Home Hospitality & Tourism Bhamdoun’s tourism wasteland

Bhamdoun’s tourism wasteland

Stunted growth and an outdated tourism business model that’s not working

by Hani Bathish

It is a depressing sight: closed shops, empty restaurants, and abandoned hotels. Bhamdoun’s main street, once the glittering gem of Lebanon’s golden age, betrays nothing of its polished upscale past. Today, the mountain town’s disheveled appearance, with its dug up main road and abandoned buildings, seems to be conspiring to keep the tourists away. Local business owners admit that a rethink of business strategy is in order. Some believe that the town should focus on attracting more year-round local tourists, rather than waiting for a return in force of Gulf Arab tourists that has not yet materialized.

Bhamdoun is just 20-minutes by car from Beirut, a steep climb that brings you 1,200 meters above sea level. Its cool and dry summer climate, easy access, and proximity to the capital made it a popular summer destination for many coastal dwellers. In fact, before the 1975-90 civil war, the town was famous for its luxury hotels and lavish summer homes built by some of Beirut’s wealthiest families. Summering Kuwaitis rapidly adopted it as their home away from home, buying up property, and even naming hotels after localities in Kuwait.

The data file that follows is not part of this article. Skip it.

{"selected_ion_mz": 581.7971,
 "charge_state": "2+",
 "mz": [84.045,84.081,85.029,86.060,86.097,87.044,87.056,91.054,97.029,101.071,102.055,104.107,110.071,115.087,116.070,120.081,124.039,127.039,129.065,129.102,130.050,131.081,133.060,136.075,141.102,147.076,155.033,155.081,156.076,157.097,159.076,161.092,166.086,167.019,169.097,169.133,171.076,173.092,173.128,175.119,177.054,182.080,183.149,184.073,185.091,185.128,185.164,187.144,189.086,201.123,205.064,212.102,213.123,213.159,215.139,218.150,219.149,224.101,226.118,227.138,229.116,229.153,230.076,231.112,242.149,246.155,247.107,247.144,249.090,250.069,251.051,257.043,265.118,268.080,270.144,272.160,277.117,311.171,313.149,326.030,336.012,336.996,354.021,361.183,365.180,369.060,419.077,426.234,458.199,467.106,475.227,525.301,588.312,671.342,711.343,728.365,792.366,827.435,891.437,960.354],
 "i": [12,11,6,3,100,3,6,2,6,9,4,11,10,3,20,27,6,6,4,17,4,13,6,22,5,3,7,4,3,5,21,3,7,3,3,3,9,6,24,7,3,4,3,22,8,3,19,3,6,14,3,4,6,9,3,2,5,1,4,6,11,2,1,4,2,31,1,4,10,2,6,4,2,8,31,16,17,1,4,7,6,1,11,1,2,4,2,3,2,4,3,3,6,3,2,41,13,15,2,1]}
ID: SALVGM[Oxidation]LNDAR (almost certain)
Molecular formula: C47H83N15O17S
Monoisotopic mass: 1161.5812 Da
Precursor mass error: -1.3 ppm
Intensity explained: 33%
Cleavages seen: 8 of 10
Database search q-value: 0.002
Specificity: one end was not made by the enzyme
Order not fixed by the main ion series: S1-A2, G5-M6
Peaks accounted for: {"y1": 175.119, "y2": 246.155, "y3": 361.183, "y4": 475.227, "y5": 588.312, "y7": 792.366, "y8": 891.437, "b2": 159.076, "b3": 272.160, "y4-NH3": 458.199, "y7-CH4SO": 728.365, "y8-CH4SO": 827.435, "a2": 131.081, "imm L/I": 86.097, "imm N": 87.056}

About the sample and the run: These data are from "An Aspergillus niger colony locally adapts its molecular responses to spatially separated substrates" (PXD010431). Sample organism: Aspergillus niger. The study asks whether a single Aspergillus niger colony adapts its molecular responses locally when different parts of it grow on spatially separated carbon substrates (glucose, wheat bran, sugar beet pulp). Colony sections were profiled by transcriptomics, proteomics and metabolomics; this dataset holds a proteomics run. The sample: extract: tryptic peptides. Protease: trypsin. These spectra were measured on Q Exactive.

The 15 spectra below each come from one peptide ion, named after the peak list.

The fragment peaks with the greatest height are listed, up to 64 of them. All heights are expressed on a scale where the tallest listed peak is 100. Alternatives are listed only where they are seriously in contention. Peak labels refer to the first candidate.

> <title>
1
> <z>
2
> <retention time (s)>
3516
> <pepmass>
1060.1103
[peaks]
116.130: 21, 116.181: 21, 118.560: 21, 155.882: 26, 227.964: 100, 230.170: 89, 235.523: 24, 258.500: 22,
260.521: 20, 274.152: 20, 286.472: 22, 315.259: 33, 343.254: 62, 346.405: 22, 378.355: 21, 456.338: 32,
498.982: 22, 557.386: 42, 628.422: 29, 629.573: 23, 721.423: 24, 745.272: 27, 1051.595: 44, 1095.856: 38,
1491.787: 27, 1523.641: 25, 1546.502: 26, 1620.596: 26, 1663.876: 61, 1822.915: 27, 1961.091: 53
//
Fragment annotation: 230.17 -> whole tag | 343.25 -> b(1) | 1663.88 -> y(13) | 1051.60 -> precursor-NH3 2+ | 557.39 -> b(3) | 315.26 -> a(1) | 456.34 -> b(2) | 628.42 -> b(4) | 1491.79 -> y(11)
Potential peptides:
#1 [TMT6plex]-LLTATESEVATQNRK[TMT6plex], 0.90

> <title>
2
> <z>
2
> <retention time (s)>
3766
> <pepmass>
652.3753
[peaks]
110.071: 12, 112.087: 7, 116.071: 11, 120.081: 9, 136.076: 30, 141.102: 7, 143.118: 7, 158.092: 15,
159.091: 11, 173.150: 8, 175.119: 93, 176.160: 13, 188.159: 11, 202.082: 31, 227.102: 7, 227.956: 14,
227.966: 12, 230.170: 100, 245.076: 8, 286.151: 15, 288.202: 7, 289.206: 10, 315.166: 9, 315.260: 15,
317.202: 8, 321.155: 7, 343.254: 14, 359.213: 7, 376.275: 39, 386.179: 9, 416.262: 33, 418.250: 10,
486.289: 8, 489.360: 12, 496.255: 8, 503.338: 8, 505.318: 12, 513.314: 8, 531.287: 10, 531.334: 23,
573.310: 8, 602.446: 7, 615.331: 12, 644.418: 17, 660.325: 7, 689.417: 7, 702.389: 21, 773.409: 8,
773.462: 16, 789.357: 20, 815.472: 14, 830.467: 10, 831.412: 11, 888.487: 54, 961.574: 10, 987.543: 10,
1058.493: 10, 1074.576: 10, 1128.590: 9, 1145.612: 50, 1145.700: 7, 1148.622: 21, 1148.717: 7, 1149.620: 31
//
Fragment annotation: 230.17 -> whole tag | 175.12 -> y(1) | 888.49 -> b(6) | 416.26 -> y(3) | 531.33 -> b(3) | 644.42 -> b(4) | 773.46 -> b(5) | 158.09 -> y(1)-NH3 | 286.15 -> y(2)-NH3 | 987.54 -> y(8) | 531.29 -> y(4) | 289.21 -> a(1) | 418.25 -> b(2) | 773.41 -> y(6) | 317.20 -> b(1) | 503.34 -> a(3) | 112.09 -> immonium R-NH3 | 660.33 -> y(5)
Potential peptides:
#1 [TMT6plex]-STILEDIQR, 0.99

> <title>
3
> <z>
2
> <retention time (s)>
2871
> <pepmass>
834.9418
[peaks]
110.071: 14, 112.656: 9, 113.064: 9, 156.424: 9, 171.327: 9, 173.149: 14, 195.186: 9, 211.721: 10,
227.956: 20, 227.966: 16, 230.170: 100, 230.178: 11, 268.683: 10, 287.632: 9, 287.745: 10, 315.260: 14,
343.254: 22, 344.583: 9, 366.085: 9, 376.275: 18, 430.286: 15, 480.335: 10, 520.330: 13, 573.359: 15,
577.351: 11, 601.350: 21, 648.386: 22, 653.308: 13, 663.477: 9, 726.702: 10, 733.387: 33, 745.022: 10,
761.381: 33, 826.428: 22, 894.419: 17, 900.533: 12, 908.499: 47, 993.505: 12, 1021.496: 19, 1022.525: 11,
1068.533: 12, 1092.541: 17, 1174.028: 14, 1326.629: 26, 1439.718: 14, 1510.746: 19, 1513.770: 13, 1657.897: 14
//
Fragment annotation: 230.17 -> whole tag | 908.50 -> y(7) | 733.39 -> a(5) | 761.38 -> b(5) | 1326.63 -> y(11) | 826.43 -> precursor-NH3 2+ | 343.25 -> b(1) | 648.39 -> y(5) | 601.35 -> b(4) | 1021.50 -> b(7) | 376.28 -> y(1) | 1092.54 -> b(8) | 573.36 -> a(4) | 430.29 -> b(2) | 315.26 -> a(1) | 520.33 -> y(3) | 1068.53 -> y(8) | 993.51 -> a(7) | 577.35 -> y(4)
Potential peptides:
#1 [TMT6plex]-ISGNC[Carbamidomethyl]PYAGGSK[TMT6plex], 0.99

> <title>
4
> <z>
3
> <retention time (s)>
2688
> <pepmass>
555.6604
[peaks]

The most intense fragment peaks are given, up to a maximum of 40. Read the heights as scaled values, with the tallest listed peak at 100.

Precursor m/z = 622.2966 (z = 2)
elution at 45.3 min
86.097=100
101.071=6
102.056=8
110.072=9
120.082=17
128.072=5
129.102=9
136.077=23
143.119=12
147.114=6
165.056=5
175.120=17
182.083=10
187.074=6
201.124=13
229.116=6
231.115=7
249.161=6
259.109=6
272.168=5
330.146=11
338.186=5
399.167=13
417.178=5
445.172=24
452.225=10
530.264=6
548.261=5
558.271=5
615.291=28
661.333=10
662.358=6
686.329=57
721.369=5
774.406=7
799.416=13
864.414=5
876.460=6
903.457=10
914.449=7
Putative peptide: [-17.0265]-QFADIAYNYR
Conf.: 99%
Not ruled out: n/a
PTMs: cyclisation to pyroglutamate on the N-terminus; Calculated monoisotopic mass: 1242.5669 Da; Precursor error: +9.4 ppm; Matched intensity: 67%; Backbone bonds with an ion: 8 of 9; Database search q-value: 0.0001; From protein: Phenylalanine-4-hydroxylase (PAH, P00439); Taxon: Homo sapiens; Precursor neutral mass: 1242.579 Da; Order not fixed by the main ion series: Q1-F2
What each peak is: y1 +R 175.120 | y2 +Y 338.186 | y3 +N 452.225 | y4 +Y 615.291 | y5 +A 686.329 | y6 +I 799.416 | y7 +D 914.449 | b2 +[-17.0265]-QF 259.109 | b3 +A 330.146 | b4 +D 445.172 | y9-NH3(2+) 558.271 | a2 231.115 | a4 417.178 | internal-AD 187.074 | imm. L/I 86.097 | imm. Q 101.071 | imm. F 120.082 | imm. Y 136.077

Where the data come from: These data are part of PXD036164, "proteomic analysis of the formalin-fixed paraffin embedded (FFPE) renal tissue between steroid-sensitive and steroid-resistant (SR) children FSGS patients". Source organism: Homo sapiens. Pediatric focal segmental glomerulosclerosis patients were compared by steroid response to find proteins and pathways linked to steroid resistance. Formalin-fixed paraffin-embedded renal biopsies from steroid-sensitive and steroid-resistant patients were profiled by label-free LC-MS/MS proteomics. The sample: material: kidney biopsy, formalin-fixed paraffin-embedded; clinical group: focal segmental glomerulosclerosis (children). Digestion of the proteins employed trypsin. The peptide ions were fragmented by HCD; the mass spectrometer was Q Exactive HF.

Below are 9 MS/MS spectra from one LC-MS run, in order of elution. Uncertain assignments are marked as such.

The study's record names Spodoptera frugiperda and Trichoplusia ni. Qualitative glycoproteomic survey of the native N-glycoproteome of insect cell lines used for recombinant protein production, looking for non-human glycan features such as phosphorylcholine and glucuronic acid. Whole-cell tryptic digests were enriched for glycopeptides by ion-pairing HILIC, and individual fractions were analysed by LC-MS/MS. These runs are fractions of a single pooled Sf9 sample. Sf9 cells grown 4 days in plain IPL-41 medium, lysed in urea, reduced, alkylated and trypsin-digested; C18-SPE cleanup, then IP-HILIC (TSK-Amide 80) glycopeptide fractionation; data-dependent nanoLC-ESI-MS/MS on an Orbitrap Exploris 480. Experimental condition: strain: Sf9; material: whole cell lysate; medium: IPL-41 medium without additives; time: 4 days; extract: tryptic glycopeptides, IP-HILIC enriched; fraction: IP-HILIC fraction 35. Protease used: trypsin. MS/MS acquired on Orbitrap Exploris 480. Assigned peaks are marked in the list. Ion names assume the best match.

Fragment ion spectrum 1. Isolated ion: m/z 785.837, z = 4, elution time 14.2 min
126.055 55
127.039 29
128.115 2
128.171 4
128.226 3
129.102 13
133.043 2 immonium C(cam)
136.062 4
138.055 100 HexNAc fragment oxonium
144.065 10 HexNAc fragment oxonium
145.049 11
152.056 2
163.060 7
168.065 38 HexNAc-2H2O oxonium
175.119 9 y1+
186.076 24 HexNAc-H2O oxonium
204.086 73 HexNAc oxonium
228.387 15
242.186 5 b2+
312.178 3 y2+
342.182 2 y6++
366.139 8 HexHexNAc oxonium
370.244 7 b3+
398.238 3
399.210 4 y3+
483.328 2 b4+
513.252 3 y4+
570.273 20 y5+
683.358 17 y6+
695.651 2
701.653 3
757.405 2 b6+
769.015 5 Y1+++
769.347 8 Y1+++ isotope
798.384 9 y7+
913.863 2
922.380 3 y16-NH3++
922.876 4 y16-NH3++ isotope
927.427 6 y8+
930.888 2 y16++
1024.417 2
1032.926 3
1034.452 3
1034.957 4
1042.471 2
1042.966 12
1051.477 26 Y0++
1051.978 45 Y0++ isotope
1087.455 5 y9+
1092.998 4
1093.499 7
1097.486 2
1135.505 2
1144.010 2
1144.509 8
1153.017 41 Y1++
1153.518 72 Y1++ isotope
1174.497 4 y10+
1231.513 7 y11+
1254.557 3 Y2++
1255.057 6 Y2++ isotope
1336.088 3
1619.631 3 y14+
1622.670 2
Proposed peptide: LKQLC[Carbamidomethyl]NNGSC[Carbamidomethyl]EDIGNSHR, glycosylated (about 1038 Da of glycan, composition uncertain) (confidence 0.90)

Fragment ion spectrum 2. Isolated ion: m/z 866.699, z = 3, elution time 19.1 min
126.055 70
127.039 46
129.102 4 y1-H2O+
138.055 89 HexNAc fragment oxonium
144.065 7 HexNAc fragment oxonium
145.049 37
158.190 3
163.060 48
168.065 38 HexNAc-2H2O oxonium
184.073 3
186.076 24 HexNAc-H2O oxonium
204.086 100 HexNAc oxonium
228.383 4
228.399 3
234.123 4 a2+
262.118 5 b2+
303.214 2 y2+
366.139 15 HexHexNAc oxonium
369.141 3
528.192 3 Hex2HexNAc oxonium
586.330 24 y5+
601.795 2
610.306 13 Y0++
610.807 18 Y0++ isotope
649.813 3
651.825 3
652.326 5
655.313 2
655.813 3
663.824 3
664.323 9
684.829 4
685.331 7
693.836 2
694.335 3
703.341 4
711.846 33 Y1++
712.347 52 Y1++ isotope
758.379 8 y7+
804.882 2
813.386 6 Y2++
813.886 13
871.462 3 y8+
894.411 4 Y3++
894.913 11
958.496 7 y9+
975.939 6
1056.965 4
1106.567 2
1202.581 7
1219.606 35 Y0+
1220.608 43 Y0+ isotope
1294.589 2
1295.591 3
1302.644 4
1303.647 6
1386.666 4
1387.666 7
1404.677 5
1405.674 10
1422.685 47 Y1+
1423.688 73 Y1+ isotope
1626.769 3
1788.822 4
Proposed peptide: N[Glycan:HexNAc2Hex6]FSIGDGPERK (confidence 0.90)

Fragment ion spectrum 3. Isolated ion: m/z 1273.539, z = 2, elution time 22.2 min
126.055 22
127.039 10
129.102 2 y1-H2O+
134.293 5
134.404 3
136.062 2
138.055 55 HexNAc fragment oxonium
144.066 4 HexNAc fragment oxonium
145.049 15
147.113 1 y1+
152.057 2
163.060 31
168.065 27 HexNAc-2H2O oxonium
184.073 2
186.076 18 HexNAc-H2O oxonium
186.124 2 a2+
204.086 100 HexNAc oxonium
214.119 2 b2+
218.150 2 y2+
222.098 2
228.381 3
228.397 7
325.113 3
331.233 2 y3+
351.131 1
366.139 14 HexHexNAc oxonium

The golden age of Bhamdoun ended with the start of the civil war in Lebanon and the 1983 mountain battles. Memories of those dark days are still fresh in local minds. “There are as few as 100 Bhamdounis who live up here all year round, I’m one of them,” says hotelier Karam Abou Rjeily. “Many people emigrated abroad and never returned, many more live in Beirut and rarely come up here,” he says. Among the few to return to their native village in the 1990s was Naji Boutros, owner of Bellevue Winery and Boutique Hotel, and Le Telegraphe restaurant in Bhamdoun. An investment banker by profession, Boutros came to Lebanon alongside his American wife Jill with the idea of turning Bhamdoun into Mount Lebanon’s own version of Napa Valley. He began planting his grandfather’s land with grapevines in the mid-1990s. “Today, we have 240,000 square meters of land planted with vines that produce 25,000 bottles of wine per year,” he says. By 2003, Chateau Bellevue’s first vintage won the International Spirits and Wine Competition’s Gold Medal Best in Class award. It turns out that the same weather conditions that long attracted tourists to Bhamdoun also help grow some of the most intensely flavored grapes, excellent for producing exceptional wines.

Abandoned hotels 

“Before the war, Bhamdoun was more important than Beirut, it had 5,000 hotel rooms, and accounted for 60 percent of the country’s tourism GDP,” Boutros says.